Farm price reaches record high
Hawaii avocado growers received an average a record high 73.0 cents per pound for the 2008 harvest, 7 percent higher than the previous season’s average farm price of 68.0 cents per pound.
California’s harvest lowest since 1979/80 season
California, which produces almost 78 percent of the U.S. total, suffered its lowest avocado harvest in 29 seasons (see next page). California’s 2008/09 harvest was hurt by record high heat last June which damaged the fruit that was beginning to mature on trees. Average farm prices, however, rose to a sixseason high of $2,000 per ton.
How many of us haven’t at some time entertained the idea (except those who have already done so!) of running off to Kauai, buying a few acres, and “living off the land”. A potent fantasy indeed, and for the past several years, one realized only by those with considerably deep pockets – vacant agricultural land on Kauai has recently ranged from $100,000 to well over $300,000 per acre (depending on location, views, caliber of neighborhood, etc…); land with a house already on it, obviously, even more.
The recent economic travails, however, are certainly doing their part to bring farming on Kauai back from the realm of fantasy into something verging on do-able for a lot more of us. And as well, these travails are providing motivation – more and more of us just want to chuck everything and revert to a simpler, more sustainable lifestyle.
Acreage on the Big Island has always been more affordable – for one thing, there’s a whole lot more of it; for another, it comes with active lava zones, limited infrastructure, long travel distances, etc… Kauai is like a precious green jewel-box in comparison – much smaller, more accessible, more groomed. The soil is older, the distances smaller, the beaches closer. And it has been much, much more expensive.
Please visit the website for more information: http://www.nass.usda.gov/hi/
USDA NASS Hawaii Field Office
1421 South King Street
Honolulu, HI 96814-2512
1-800- 804-9514 February 3, 2008
“HAWAII CROP WEATHER” reports are available on our website and also PRINTED weekly. Subscriptions for PRINTED copies are free to those persons who report agricultural data to NASS, upon request and available for $20 per year to all others.
On the Big Island, mostly cloudy and rain-filled days slowed growth and fruit development during the week. The reduced sunlight also kept temperatures on the cool side. Incidences of Banana Bunchy Top virus remain isolated in the Puna and Kona areas. Overall, orchards in eastern sections of Hawaii County were in generally good condition. Oahu?s banana orchards were in fair condition. Fields in the leeward and central areas of Oahu made fair to good progress. Windward Oahu fields were in fair condition as cloudy conditions and cooler temperatures continued to slow crop progress and reduce yields. Kauai?s orchards were in fair condition. Harvesting was anticipated to remain steady during the coming weeks. Stripped leaves, as well as cooler temperatures and overcast skies, continued to slow crop development and fruit ripening.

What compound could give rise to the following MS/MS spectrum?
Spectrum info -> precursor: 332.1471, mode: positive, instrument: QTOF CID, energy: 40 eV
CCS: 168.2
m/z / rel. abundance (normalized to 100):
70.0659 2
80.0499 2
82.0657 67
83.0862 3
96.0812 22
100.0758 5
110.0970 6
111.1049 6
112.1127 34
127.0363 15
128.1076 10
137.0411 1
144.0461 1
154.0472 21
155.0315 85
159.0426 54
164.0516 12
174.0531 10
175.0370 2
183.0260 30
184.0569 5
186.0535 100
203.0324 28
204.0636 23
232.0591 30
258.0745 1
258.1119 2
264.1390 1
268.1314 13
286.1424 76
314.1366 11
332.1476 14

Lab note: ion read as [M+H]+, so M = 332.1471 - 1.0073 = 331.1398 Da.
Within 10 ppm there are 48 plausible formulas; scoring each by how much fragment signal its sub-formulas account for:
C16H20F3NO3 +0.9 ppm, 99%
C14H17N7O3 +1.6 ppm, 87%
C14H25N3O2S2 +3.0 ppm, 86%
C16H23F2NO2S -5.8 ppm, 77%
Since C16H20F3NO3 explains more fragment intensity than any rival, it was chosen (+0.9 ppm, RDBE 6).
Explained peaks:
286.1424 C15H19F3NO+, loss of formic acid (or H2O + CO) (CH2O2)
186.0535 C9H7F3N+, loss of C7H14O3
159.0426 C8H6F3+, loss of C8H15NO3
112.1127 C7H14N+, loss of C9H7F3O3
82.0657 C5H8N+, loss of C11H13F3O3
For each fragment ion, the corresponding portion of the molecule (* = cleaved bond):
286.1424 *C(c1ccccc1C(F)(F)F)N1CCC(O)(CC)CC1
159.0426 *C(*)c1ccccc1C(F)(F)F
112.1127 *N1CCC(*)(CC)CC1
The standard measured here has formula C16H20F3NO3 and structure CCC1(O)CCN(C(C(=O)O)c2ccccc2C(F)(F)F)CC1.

Cool, wet conditions slowed orchard growth and fruit development on the Big Island. Orchards in the Puna district remained in fair to good condition. New seedlings established quickly with the high rainfall. Active flowering was evident in most fields, but the heavy rains made fieldwork difficult. Spraying will have to be maintained once the weather clears. Orchards on Oahu were in fair to poor condition. Spraying to control disease and insect infestations remained steady. Kauai?s orchards made fair progress during the week. Acreage for harvest is relatively small, and overall pickings are forecast to remain light. Spraying for disease control was delayed because of inclement weather conditions.
The Hawaii Field Office of the National Agricultural Statistics Service estimates the value of Hawaii=s seed industry at a record high $97.6 million for the 2006/07 season. This preliminary estimate represents a 26-percent increase from 2005/06?s revised estimate of $77.3 million. Seed corn is expected to account for $94.0 million, or 96 percent, of the total value in 2006/07. A variety of other seed crops will account for the remaining 4 percent. Outshipments of seed are anticipated to total a record high 9.0 million pounds during the 2006/07 season, up 19 percent from the 7.6 million pounds shipped during the 2005/06 season. Acreage harvested for all seed crops is expected to total a record high 4,820 acres during the 2006/07 season, up 16 percent from the 2005/06 season.
Production of sugarcane for sugar and seed in 2007 is forecast at 30.4 million tons, down 4 percent from the August forecast but up 3 percent from 2006. Sugarcane growers intend to harvest 883,500 acres for sugar and seed during the 2007 crop year, down 9,500 acres from the August forecast and 14,600 acres less than last year. Yield is forecast at 34.4 tons per acre, down 0.9 ton from last month but up 1.5 tons from last year. Production is down in Florida and Louisiana from the August forecast due to lower expected yields in Florida and lower expected harvested acres in Louisiana.
Production is forecast at 30.1 million tons, 1 percent above the August forecast but 12 percent below last year?s production of 34.1 million tons. Growers expect to harvest 1.24 million acres, unchanged from the August forecast but down 5 percent from last year. The yield is forecast at 24.2 tons per acre, up 0.2 ton from last month but down 1.9 tons from the 2006 record high yield. Yields are at or below last year?s level in all States except Colorado, Oregon, Washington, and Wyoming.